Gates and Kobuk National Parks

Gates and Kobuk National Parks


July 14-18 or 16-20, 2025


Gates of the Arctic and Kobuk National Parks





July 14-18 or 16-20, 2025


Gates of the Arctic and Kobuk National Parks



Alaska’s National Parks are true wilderness parks; most of them are both rarely visited and stunningly beautiful. Our National Park trip visits both Kobuk Valley National Park and Gates of the Arctic National Park in a single fun filled trip.


Located entirely north of the Arctic Circle, Kobuk Valley National Park is the least visited park in the America. Though nearly totally unknown, the park is full of wildlife and scenic wonders. Kobuk Dunes is like the Sahara but with wolves, moose and cranes. Onion Portage is an archaeological district with evidence of human use for the past 12,000 years! The Kobuk River is a magnificent river rich with wildlife and broad vistas.

We start our trip with a spectacular flight from the Arctic Coast to Kobuk Valley National Park and arrive at the Great Kobuk Sand Dunes, a sea of sand in the arctic wilderness. The dunes were formed during the last ice age as winds tore through the region and deposited sand south of the Kobuk River in an enormous mountain basin. This is the largest dune complex in arctic North America and it is both fascinating and beautiful. The eastern side of the dunes is more stable and vegetated. There are ponds, wolf dens, and fingers of spruce forest which extend in to the dunes. On the leeward side, the dunes get larger and larger with sand ridges over 200 feet tall! There are vast areas where a hiker cannot see the edge of the dunes anywhere and one expects to see a camel or caravan until a Sandhill Crane flies past with its prehistoric sounding call, or a moose trots off over the sand. On the west side of the dunes, sand blows off the sand ridges and into the woods and creek. It is easy to visualize how the forest is being swallowed by the advancing dunes.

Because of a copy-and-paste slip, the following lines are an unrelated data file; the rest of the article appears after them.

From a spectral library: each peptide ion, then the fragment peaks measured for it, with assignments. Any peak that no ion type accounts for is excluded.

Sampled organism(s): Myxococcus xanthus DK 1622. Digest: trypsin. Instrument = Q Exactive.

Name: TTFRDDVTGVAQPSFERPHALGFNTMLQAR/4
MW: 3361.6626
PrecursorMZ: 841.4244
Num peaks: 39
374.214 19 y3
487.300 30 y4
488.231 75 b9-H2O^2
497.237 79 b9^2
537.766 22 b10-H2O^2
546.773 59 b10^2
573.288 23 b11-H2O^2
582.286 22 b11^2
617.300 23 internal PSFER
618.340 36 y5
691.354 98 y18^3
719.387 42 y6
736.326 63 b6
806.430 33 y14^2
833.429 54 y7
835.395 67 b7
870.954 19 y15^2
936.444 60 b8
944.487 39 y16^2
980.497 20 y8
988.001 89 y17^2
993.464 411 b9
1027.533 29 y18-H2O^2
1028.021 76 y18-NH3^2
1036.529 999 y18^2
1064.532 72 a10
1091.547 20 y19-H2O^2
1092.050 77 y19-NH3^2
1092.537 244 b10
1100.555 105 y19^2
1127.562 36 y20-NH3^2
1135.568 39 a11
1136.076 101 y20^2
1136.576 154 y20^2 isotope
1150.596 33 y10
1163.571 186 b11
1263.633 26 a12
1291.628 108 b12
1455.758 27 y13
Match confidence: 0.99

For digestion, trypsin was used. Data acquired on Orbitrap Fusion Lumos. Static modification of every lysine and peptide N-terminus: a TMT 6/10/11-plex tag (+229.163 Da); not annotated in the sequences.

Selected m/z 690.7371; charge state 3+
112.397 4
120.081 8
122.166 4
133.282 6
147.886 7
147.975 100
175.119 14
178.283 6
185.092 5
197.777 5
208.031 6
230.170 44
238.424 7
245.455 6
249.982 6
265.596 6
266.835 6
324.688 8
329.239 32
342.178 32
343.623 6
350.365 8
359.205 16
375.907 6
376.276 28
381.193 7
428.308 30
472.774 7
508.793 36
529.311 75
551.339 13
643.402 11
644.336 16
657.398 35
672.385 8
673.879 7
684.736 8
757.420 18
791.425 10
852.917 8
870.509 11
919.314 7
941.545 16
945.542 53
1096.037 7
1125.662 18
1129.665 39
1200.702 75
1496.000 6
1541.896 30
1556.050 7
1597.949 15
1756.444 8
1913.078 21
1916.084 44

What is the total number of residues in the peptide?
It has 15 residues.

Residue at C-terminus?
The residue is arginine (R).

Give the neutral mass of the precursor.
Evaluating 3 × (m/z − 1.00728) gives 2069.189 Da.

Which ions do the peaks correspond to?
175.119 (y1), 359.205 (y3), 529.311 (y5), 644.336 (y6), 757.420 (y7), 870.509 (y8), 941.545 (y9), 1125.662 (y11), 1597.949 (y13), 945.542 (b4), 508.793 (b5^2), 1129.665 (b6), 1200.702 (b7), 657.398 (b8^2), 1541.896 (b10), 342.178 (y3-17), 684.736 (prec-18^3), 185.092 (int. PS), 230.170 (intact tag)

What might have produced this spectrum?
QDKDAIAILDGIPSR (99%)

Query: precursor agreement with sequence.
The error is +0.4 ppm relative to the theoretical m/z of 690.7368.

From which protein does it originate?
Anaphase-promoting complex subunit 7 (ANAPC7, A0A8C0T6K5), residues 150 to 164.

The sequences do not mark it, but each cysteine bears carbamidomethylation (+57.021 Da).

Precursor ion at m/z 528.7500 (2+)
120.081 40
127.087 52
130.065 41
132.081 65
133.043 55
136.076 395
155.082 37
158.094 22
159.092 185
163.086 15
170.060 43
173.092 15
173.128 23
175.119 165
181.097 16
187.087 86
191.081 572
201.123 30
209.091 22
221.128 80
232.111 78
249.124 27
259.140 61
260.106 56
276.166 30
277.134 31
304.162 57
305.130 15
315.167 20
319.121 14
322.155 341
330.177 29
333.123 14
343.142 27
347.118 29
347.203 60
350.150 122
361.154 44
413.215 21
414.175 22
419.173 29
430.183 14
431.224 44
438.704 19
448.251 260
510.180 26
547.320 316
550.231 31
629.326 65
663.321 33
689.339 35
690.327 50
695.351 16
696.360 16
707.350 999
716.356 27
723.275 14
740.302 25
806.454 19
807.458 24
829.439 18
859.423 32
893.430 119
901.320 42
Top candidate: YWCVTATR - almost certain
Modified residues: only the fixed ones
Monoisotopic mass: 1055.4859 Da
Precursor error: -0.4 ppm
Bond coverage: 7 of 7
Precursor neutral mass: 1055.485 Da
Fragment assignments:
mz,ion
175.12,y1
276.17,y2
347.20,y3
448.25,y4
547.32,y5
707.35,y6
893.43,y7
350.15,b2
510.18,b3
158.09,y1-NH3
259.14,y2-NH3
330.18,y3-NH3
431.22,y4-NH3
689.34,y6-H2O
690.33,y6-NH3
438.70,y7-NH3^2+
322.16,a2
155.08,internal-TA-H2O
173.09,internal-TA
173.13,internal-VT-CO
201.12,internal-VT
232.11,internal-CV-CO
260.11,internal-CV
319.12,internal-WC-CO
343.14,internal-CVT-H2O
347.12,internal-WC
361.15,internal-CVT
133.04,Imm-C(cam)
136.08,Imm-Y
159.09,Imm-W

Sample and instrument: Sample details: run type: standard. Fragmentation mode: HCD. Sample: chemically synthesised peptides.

Gates of the Arctic National Park is 8.5 million acres of unspoiled and largely untraveled wilderness. The National Park Service is justly proud of its “crowning jewel”.  The park is beautiful and diverse. As one travels from south to north, boreal forest gives way to broad green tundra basins, vast glacial lakes and severe granite spires. Beyond the continental divide the sky opens and the seemingly endless tundra stretches beyond the horizon.

We will spend the second half of the trip in the wilderness of Gates of the Arctic National Park. We will land creek-side at the northern edge of the spruce forests in a landscape of mountains and tundra. Clear lakes feed fast, rocky rivers. Rugged and barren peaks stand sentinel above the verdant tundra and signs of wildlife are everywhere. We will camp by the river and spend our days exploring on foot. Many of the nearby ridges can be ascended with effort for grand views of unnamed mountains. We can explore side valleys with waterfalls and hidden grottoes. The scenery is stunning and the hiking is limitless.

Last updated: May 1, 2024


What follows is a general flow of events. Expect the unexpected and prepare to be flexible.

July 13 or (15) depending on which trip you choose

 After seeing the sights in Kotzebue and collecting park stamps at the Western Arctic Parklands visitors center,  meet your guide for a pre-trip meeting at 6:45 pm in Kotzebue.

July 14 (16)

Fly from the Inupiat village of Kotzebue on the Chukchi Sea up the Kobuk River. We will fly right into the heart of the Kobuk Dunes. Once we unload we may have to carry our gear a ways to access fresh drinking water but then we can go and explore the dunes, springs and sand flats. Welcome to the Arctic.

July 15 (17)